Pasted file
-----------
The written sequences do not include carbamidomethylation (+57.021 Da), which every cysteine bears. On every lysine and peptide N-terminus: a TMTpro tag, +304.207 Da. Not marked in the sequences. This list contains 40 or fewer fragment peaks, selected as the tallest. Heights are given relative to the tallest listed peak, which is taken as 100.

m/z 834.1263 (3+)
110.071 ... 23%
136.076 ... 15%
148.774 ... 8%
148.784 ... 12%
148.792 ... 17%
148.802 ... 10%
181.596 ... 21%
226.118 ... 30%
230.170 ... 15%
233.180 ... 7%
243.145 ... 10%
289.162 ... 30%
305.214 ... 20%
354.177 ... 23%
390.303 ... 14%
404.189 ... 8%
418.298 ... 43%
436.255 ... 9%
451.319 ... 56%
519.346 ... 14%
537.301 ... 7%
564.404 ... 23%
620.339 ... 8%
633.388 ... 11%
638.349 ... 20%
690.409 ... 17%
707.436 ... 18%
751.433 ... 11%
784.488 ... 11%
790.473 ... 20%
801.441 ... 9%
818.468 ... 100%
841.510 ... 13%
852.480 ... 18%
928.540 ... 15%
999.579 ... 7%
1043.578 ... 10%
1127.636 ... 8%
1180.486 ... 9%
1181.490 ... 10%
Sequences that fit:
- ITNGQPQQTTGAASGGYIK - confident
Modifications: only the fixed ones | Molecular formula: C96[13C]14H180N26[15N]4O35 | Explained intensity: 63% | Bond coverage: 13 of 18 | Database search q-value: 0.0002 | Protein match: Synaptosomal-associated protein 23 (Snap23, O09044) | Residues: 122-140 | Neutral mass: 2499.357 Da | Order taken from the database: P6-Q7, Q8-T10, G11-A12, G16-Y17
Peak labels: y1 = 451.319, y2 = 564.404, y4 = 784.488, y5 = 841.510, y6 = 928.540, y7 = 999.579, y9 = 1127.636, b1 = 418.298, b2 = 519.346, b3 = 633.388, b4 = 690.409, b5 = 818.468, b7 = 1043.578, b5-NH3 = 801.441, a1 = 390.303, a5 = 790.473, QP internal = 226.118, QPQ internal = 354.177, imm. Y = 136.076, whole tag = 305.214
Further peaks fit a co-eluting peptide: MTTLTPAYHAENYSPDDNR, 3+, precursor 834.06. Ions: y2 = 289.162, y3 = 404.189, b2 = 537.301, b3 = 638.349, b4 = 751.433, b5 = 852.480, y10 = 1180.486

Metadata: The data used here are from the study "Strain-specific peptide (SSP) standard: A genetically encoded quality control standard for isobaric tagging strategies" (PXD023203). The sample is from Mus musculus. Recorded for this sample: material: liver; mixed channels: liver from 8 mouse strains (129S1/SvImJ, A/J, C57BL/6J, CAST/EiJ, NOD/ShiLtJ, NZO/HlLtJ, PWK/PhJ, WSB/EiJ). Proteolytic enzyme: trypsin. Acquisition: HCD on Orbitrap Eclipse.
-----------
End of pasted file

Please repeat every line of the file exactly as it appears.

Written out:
The written sequences do not include carbamidomethylation (+57.021 Da), which every cysteine bears. On every lysine and peptide N-terminus: a TMTpro tag, +304.207 Da. Not marked in the sequences. This list contains 40 or fewer fragment peaks, selected as the tallest. Heights are given relative to the tallest listed peak, which is taken as 100.

m/z 834.1263 (3+)
110.071 ... 23%
136.076 ... 15%
148.774 ... 8%
148.784 ... 12%
148.792 ... 17%
148.802 ... 10%
181.596 ... 21%
226.118 ... 30%
230.170 ... 15%
233.180 ... 7%
243.145 ... 10%
289.162 ... 30%
305.214 ... 20%
354.177 ... 23%
390.303 ... 14%
404.189 ... 8%
418.298 ... 43%
436.255 ... 9%
451.319 ... 56%
519.346 ... 14%
537.301 ... 7%
564.404 ... 23%
620.339 ... 8%
633.388 ... 11%
638.349 ... 20%
690.409 ... 17%
707.436 ... 18%
751.433 ... 11%
784.488 ... 11%
790.473 ... 20%
801.441 ... 9%
818.468 ... 100%
841.510 ... 13%
852.480 ... 18%
928.540 ... 15%
999.579 ... 7%
1043.578 ... 10%
1127.636 ... 8%
1180.486 ... 9%
1181.490 ... 10%
Sequences that fit:
- ITNGQPQQTTGAASGGYIK - confident
Modifications: only the fixed ones | Molecular formula: C96[13C]14H180N26[15N]4O35 | Explained intensity: 63% | Bond coverage: 13 of 18 | Database search q-value: 0.0002 | Protein match: Synaptosomal-associated protein 23 (Snap23, O09044) | Residues: 122-140 | Neutral mass: 2499.357 Da | Order taken from the database: P6-Q7, Q8-T10, G11-A12, G16-Y17
Peak labels: y1 = 451.319, y2 = 564.404, y4 = 784.488, y5 = 841.510, y6 = 928.540, y7 = 999.579, y9 = 1127.636, b1 = 418.298, b2 = 519.346, b3 = 633.388, b4 = 690.409, b5 = 818.468, b7 = 1043.578, b5-NH3 = 801.441, a1 = 390.303, a5 = 790.473, QP internal = 226.118, QPQ internal = 354.177, imm. Y = 136.076, whole tag = 305.214
Further peaks fit a co-eluting peptide: MTTLTPAYHAENYSPDDNR, 3+, precursor 834.06. Ions: y2 = 289.162, y3 = 404.189, b2 = 537.301, b3 = 638.349, b4 = 751.433, b5 = 852.480, y10 = 1180.486

Metadata: The data used here are from the study "Strain-specific peptide (SSP) standard: A genetically encoded quality control standard for isobaric tagging strategies" (PXD023203). The sample is from Mus musculus. Recorded for this sample: material: liver; mixed channels: liver from 8 mouse strains (129S1/SvImJ, A/J, C57BL/6J, CAST/EiJ, NOD/ShiLtJ, NZO/HlLtJ, PWK/PhJ, WSB/EiJ). Proteolytic enzyme: trypsin. Acquisition: HCD on Orbitrap Eclipse.